The Maryland State Board of Education voted on Tuesday, May 10, to incrementally raise the passing score of the state’s standardized testing required to graduate from public high school.
The Partnership for Assessment of Readiness for College and Careers (PARCC) exams, scored on a scale from one to five, will now require a passing score of three. By the 2019-2020 school year, however, that score will be raised to a four.
This new standard means that thousands of students across the state will struggle to reach graduation. In fact, if the new standard had been in effect last year, over half of students in Baltimore County would have failed the math exam and 35% would have failed the English exam.
Maryland teachers are concerned that they will not be able to provide students with the individual attention they need to be fully prepared for the exams. A large portion of students will be taking the tests multiple times, and many will be likely to use a loophole that allows them to do a project instead of sitting for an exam. With so many students taking on projects, more time will be required of teachers to work with students on a one-on-one basis.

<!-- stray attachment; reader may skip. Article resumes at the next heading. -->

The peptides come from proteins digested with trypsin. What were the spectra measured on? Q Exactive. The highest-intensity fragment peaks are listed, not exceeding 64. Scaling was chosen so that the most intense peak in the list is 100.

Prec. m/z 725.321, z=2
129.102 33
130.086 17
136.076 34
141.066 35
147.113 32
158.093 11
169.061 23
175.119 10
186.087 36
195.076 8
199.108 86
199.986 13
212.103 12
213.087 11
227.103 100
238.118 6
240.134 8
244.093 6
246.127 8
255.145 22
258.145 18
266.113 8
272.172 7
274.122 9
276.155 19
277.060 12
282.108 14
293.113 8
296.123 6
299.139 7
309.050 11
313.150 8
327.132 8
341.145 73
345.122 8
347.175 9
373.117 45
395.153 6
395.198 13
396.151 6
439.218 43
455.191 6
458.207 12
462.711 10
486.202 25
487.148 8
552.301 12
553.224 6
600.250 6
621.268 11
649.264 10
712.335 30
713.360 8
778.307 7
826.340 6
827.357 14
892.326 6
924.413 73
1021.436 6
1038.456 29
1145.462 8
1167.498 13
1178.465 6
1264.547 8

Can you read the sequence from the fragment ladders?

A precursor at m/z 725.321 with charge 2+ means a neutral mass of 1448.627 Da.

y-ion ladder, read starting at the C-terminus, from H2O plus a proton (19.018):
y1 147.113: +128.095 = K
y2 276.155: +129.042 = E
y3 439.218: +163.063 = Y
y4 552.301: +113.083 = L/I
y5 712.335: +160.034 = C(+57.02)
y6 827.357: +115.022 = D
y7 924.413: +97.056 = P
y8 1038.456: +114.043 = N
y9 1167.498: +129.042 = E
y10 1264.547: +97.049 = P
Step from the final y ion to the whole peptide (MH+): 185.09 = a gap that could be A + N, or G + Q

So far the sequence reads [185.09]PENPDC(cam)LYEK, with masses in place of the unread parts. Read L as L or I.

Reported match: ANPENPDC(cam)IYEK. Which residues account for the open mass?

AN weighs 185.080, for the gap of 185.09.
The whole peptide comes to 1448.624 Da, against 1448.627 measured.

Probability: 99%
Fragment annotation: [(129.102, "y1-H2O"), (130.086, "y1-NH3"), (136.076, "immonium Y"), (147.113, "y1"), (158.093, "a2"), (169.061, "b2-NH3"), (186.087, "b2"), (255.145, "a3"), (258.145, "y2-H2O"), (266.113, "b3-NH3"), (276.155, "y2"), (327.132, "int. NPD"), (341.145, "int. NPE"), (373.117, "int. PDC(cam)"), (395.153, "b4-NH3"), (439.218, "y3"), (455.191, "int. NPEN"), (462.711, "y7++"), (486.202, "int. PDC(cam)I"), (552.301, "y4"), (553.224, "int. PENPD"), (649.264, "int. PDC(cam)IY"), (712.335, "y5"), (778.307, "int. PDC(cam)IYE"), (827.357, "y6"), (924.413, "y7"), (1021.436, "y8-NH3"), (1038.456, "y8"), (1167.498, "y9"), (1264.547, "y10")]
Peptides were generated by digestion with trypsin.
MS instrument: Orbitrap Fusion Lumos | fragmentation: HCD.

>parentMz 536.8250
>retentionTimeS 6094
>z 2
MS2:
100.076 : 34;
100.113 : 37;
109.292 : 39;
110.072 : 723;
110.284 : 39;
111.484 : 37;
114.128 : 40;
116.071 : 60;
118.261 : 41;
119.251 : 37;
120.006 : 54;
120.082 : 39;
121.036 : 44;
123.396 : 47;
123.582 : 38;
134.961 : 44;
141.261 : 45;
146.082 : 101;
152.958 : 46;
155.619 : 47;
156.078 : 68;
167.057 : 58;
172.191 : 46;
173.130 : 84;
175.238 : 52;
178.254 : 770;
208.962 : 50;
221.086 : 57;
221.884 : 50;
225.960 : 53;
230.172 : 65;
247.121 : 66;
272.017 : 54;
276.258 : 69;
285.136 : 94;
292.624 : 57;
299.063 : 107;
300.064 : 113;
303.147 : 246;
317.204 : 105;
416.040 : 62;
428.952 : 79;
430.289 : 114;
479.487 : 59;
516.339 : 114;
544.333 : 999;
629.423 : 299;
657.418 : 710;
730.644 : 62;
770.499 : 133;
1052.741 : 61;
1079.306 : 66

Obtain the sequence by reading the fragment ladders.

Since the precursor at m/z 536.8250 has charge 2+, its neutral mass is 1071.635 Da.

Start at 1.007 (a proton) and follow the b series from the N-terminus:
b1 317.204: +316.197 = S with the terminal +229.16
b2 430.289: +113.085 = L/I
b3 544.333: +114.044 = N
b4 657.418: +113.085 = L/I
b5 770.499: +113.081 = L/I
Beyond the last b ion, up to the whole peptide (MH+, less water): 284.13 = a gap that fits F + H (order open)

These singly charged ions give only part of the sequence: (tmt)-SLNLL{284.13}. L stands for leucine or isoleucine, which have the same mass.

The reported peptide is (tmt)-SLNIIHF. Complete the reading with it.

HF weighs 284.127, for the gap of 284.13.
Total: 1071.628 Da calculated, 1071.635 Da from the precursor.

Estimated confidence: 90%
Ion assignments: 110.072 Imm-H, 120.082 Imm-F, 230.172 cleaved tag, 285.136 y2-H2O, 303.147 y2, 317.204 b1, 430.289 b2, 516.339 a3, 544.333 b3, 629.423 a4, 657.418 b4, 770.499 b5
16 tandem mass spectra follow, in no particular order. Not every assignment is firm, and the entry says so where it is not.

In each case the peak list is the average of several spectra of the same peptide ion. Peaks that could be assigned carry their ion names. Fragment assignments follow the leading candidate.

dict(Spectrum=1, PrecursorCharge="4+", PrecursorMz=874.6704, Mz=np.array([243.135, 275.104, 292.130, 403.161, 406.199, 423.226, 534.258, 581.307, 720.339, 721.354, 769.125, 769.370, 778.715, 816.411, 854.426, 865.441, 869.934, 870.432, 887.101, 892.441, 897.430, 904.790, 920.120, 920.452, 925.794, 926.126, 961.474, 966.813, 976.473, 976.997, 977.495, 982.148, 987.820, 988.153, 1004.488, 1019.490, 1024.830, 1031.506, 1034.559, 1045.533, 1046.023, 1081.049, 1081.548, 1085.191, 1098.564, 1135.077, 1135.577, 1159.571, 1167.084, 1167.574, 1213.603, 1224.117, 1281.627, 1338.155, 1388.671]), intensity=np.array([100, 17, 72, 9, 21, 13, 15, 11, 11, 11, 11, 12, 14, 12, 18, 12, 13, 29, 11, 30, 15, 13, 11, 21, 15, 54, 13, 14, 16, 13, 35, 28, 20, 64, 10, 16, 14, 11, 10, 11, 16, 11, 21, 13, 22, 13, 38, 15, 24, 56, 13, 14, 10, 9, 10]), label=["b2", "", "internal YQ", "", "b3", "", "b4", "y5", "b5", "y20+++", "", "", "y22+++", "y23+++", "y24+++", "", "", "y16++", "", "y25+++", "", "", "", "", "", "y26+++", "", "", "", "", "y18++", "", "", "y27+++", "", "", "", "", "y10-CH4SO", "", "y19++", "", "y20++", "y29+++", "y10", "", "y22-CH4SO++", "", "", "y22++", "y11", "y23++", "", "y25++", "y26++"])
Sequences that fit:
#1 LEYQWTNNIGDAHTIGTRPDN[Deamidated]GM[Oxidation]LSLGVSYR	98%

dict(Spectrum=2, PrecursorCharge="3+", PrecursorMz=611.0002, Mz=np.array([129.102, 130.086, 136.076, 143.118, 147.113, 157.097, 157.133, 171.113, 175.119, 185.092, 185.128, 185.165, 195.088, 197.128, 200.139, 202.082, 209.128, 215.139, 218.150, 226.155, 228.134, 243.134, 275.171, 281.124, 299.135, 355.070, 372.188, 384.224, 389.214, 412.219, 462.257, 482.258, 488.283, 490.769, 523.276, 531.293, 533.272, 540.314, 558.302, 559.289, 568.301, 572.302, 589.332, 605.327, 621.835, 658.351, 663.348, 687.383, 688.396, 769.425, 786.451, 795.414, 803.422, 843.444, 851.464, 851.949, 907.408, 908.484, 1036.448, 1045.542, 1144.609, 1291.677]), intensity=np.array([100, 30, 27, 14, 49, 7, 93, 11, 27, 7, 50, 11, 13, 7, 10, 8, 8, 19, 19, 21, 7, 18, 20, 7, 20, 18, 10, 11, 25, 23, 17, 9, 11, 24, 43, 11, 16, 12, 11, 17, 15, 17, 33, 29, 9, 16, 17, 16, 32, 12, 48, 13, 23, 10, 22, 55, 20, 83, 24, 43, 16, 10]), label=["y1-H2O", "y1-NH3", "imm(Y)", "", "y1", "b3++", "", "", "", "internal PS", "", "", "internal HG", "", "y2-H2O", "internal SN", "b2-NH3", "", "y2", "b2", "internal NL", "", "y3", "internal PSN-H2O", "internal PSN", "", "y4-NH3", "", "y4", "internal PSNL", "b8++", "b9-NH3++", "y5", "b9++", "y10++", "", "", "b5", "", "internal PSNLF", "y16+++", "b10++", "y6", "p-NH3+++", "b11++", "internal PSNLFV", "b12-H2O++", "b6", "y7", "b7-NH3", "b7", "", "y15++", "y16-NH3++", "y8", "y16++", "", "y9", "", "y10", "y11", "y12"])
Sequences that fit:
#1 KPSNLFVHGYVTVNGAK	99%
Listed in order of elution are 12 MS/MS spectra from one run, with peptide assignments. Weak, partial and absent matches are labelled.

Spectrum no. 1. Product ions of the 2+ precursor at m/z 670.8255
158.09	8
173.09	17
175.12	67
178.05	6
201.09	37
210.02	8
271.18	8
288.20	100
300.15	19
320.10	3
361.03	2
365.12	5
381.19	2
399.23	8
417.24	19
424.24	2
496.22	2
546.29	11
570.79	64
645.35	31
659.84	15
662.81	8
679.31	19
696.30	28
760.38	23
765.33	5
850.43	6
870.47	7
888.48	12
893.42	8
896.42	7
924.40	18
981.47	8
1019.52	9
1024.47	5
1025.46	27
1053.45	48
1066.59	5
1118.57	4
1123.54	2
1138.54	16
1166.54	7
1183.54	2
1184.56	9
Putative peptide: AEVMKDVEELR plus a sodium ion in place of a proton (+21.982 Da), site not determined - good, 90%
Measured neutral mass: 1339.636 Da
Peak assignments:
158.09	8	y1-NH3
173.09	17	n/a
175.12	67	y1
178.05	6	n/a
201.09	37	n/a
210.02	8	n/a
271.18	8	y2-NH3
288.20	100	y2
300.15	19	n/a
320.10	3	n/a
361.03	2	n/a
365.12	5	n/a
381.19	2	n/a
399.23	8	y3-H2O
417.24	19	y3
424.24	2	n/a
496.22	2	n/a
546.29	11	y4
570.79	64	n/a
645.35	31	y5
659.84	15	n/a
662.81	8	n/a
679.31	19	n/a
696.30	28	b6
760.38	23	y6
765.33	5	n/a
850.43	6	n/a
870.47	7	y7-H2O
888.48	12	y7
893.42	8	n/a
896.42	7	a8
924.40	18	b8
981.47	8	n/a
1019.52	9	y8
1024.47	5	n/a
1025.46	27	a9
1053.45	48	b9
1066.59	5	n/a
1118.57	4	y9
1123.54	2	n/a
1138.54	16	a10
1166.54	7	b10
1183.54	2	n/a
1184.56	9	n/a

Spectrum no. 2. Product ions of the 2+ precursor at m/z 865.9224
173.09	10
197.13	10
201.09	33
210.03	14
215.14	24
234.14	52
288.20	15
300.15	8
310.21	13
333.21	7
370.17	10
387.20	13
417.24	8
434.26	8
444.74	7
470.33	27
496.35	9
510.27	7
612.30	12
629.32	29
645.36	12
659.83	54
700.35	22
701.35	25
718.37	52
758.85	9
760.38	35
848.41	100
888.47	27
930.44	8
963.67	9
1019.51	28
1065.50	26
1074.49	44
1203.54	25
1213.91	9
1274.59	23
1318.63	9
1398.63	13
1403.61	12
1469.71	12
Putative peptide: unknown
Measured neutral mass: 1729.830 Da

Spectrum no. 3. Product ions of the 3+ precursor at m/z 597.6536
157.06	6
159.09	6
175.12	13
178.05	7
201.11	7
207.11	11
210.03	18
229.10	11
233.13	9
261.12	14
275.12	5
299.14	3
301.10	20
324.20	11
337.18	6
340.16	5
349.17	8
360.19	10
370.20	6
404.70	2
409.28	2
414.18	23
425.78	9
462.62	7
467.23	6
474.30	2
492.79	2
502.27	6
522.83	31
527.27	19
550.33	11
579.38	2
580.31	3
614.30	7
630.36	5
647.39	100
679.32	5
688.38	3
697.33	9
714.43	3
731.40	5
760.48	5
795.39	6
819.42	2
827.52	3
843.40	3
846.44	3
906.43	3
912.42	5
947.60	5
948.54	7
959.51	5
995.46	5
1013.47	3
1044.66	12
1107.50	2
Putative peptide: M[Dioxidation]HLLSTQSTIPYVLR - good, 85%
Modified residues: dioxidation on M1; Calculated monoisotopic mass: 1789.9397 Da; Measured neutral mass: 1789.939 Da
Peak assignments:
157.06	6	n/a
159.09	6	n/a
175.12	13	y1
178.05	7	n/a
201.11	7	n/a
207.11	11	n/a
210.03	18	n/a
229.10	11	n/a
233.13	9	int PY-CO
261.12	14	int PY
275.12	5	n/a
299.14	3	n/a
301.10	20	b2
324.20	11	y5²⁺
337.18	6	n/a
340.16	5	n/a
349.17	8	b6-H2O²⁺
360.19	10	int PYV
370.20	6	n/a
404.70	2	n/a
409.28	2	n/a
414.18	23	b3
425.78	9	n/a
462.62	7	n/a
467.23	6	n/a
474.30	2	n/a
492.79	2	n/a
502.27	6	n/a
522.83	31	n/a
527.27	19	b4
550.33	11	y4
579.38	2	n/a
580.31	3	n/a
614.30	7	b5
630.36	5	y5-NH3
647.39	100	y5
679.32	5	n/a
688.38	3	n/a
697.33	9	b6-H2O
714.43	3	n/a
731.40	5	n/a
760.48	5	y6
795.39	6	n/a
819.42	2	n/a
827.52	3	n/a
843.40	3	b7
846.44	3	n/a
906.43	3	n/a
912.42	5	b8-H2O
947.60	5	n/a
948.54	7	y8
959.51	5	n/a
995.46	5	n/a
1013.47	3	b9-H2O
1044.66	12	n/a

The state of Maryland has required high school students to pass exams as a requirement to graduate for nearly 20 years, and officials say that every time the tests were made harder, students were able to meet the challenge. However, the new PARCC exams have been designed to test a student’s preparedness for college-level classes, which is a much higher standard than the previous Maryland High School Assessments (HSAs).
Standardized testing has been a staple among public educators since the mid-1800s, but their application skyrocketed following 2002’s No Child Left Behind Act, which mandated annual standardized testing in all 50 states.
Standardized tests are used in other educational spheres beyond the public high school setting. States require stock brokers to obtain licensing by taking the Series 7 and Series 63 exams, and lawyers are required to pass the bar exam. While many people oppose the practice of standardized testing in high schools, others argue that it is a fair and objective measure of knowledge and achievement for any field of study.